A close look at the college system

, YUSU President, explores ways in which the college system could be developed to ensure students get the most of it

With the introduction of the college membership fee next year and increased university investment in colleges, I think it is important to consider where our collegiate system is and what exactly they should provide. The fee is only justifiable if it improves the range and quality of opportunities available to students and the support they get from their college.

Image: Nouse

Image: Nouse

A modern approach

Many of the colleges around the world are centuries old or are built on the model set out by the Oxbridge and Durham Universities. Our colleges are not and I for one think this is a strength because we believe in 21st century values.

Consider that at three colleges in Durham their Junior Common Room head is known as the ‘Senior Man’ irrespective of their gender. In many colleges across the world they have morals and standards which are of a similar age to their buildings.

This simply would not happen in our colleges. We have colleges that support movements for equality and who are not embedded in archaic tradition. This must continue.

International Students

The additional investment by students into colleges must come with a greater focus on integration of all students. This is difficult when for many, colleges are simply a foreign concept as we do little to sell the system to potential international students.

We put up a major barrier to integration in our colleges by the fact that we separate out people with different let lengths in accommodation. Fifty-one week lets are desirable for many international students who wish to stay for their summer in York. However, when many home students opt for 39 weeks, this is an immediate barrier to establishing the diverse mix of students we aim for.

There is also the need for inclusive activity to support interaction with one another. We must consider why more of our international contingent are not getting involved in college sport, attending events and running in elections.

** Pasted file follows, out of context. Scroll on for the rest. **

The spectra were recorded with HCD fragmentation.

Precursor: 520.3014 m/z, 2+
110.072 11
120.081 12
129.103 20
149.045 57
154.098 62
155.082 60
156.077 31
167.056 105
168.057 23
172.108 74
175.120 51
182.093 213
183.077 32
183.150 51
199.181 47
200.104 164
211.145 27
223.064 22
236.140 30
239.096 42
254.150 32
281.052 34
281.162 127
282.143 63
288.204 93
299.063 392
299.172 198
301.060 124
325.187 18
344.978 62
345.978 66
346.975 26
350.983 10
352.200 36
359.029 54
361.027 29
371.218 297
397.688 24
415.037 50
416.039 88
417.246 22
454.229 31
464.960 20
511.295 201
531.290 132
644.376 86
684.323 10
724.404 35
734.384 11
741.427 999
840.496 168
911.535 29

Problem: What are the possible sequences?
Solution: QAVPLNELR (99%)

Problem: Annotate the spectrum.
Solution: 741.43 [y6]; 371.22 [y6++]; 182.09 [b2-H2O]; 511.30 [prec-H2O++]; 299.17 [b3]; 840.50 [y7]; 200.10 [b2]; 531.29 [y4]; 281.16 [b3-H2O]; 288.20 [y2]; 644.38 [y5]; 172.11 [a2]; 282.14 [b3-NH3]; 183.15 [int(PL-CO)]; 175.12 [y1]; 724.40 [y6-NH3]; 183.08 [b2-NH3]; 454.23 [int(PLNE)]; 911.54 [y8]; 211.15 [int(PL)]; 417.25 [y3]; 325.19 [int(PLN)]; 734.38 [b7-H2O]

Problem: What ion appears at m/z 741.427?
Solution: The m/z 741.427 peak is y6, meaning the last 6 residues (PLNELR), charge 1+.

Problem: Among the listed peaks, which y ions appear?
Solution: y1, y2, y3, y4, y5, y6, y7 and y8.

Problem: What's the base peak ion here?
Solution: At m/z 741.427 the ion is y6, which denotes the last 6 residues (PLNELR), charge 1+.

One thing I have been banging on about in every University committee I sit on is the importance of maintaining a range in the price of accommodation.

This is vital as over the next 10 years Derwent, Vanbrugh and James will be demolished and rebuilt on Heslington West. These are our cheapest blocks and we cannot build £127 a week replacements. Also important is ensuring that these rebuilt colleges have study, social and catering provision.

These facilities help a college become a community and efforts must be made to extend the provision available in all colleges across campus.

College ‘Welfare’

Our student committees have been the leading lights of colleges for many years and they must continue to do so for years to come. However, I believe one thing should change – the name and role of ‘Welfare Reps’.

Thankfully, many Junior Common Room Committees and Student Associations have changed the name and description of the role recently. It is important that someone on a college committee is in charge of running proactive campaigns, providing information for students and signposting students to the professional services available at the University.

Welfare does not describe this properly and in fact we have seen students in those roles performing duties out of their remit and outside of what they are trained to do, and this is dangerous. Those who have been reps are students who worked tirelessly. This should never be discredited but it is time to move forward.

We will have a full-time Head of College, a properly trained and managed tutor team. It’s time our committees stay out of ‘welfare’.

Freshers’ Week

The quality of the Freshers’ Weeks this year, which were predominantly delivered by the college committees, was excellent. They are really switching on to providing a programme which offers something for everyone.

However, Freshers’ Week is still a time which alienates many people from collegiate life and I challenge the newly elected committees and the full complement of Heads and Assistant Heads of Colleges to develop a week which integrates everyone.

A final word

This is not exhaustive. Other key areas of improvement are in the introduction of proper college outreach programmes, soft skill development at a college level and the postgraduate experience. I would like to hear about your college experiences and what you would like to change. Please email me at [email protected]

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